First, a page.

Now, you guys know that I normally have stellar images, so if any of these seem kind of grainy to you, please bear with me. The Purolator guy only delivered the crucial component to my DIY at 4pm yesterday, which didn’t leave me with a whole lot of time left to complete, style, and photograph my project. I’m usually more organized too!
DIY EL Wire Neon Light
What did I receive? I received a beautiful redwood nutcracker bowl from Rex’s Redwood Gifts – a now defunct (?) store in Eureka, California. My friend Maggie from Maggie Overby studios stumbled across it in her thrifting journeys. I had originally intended to make this bowl into a Juju hat, but after staring at it for a few days I realized that I loved the grain of the wood too much! I just couldn’t completely cover it. This is where the idea of an EL Wire Neon Light comes into play.
Instead, I opted to give it a bit of lipstick and add something to it. Although in its new form it is not completely unrecognizable, it is still tons of fun, and just different enough to make it feel like mine.
What do you need to make an EL Wire Neon Sign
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- Wood nut bowl – with holes for the picks and cracker
- Paint – I used Fat Paint
- 12 gage wire
- EL Wire Kit –> Zitrades EL Wire Portable Electroluminescent wire 4 modes 15ft El Wire Blue Driver With Battery Pack Controller For Cosplay Dress
- Super Glue – I used Gorilla Glue
- Tin snips
- Large sheet of paper
- Marker or pencil
- A willingness to glue your fingers together or to your desk
Make sure your bowl is clean and dry. I gave mine a good wipe down with a moist cloth to clean any dust or smudges.
Step 2: Paint the outside of the bowl using the paint colour of your choice I used “Can’t see me camo” by The Fat Paint company, from the Amanda Forest line. Guys, this paint covers like no other, and comes in some great shades.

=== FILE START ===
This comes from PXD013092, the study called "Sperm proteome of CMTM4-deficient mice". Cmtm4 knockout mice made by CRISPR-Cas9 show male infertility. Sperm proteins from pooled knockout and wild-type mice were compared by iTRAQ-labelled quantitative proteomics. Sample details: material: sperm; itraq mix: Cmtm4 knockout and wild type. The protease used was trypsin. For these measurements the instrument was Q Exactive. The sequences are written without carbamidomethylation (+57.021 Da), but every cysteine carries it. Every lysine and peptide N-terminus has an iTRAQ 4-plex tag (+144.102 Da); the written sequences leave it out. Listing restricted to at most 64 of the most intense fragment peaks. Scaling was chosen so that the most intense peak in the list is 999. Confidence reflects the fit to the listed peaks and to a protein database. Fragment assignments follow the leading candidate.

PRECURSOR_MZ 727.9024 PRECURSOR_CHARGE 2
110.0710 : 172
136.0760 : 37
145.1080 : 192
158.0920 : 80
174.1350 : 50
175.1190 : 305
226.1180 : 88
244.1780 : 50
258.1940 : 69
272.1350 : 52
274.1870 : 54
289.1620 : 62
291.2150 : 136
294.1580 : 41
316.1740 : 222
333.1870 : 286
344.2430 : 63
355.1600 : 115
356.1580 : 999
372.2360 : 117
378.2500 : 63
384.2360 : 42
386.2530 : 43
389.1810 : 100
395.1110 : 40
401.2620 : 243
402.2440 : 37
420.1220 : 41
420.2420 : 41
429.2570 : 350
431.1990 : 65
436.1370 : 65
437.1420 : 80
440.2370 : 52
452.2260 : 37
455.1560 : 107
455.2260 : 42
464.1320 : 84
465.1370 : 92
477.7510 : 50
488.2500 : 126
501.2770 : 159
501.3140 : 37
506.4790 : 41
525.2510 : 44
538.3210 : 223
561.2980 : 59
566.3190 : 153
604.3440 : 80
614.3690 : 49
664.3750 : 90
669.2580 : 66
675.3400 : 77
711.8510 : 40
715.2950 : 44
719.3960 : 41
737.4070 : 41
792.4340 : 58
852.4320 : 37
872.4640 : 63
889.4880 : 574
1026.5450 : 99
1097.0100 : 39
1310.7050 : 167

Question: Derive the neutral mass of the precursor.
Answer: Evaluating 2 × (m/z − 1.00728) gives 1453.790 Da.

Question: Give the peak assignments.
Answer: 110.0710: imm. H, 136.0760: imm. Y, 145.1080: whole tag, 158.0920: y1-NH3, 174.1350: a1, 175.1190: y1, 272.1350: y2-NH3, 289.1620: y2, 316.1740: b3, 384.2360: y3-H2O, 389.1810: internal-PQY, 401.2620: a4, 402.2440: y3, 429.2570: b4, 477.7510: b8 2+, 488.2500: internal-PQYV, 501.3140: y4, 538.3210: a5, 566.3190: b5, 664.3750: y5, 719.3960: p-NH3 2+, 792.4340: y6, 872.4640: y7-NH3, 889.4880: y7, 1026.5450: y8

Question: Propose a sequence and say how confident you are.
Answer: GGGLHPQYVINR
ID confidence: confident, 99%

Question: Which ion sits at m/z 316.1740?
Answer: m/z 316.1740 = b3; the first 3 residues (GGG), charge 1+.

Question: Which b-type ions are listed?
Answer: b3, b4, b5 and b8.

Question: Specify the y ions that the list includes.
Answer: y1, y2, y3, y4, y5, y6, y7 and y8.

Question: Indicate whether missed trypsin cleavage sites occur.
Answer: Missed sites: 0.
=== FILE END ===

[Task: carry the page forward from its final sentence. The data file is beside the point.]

How to Make a DIY Neon Sign
On a sheet of paper, write out the word or draw the shape you’ll be using for your sign. Because I wanted to place the nut bowl on our bar, I thought “Cheers” would be appropriate, so I traced-it out on a large piece of paper I had kicking around.
If you’re writing a word, don’t forget to write it in cursive, because it won’t work with block letters.
Open your wire, and start shaping it into the word or design. Because I was working with a word, I started by laying out the C in Cheers, and then moved on to the h from there.
Don’t forget to account for a “tail” of sorts, to that will allow your word to stand in the bowl and run the end of the EL wire down to the converter.
Once you’re happy with how the word is laid-out, start gluing the EL wire to the word, the same way you laid-it out.
I used super glue to avoid the gunky look of hot glue, but about halfway through after having glued my fingers to my keyboard twice, I switched the hot glue. I would still recommend super glue if you have the time and patience.
Glue your word into the *now dry* bowl. This only really works with this bowl because there are a series of little wholes in the middle, where all I had to do was fill them with glue and insert the word.
If I didn’t have that option I would have drilled a few holes through the bowl and brought the wire for the word through the bowl and then glued it on the underside.
Assuming the bowl is dry and the word is solid and in place, you’re good to go! Fill the sucker up with nuts and let the party start!
P.S. if you’re looking for a good post on styling your home bar you can read mine // here //
Remember when I gave my IKEA bar cart some life this summer with a fresh coat of paint? Well let me tell you how good it all looks together. Better yet, you can see for yourself. Adding the dark green shelves, the blue drawer and refreshing the gold was just what this old girl needed.
These cocktail napkins will be appearing in this month’s #12 months of DIY on Thursday, so make sure you circle back for that!
As you can see, the nuts sit very well in the bowl, and the converter isn’t hurting anything either.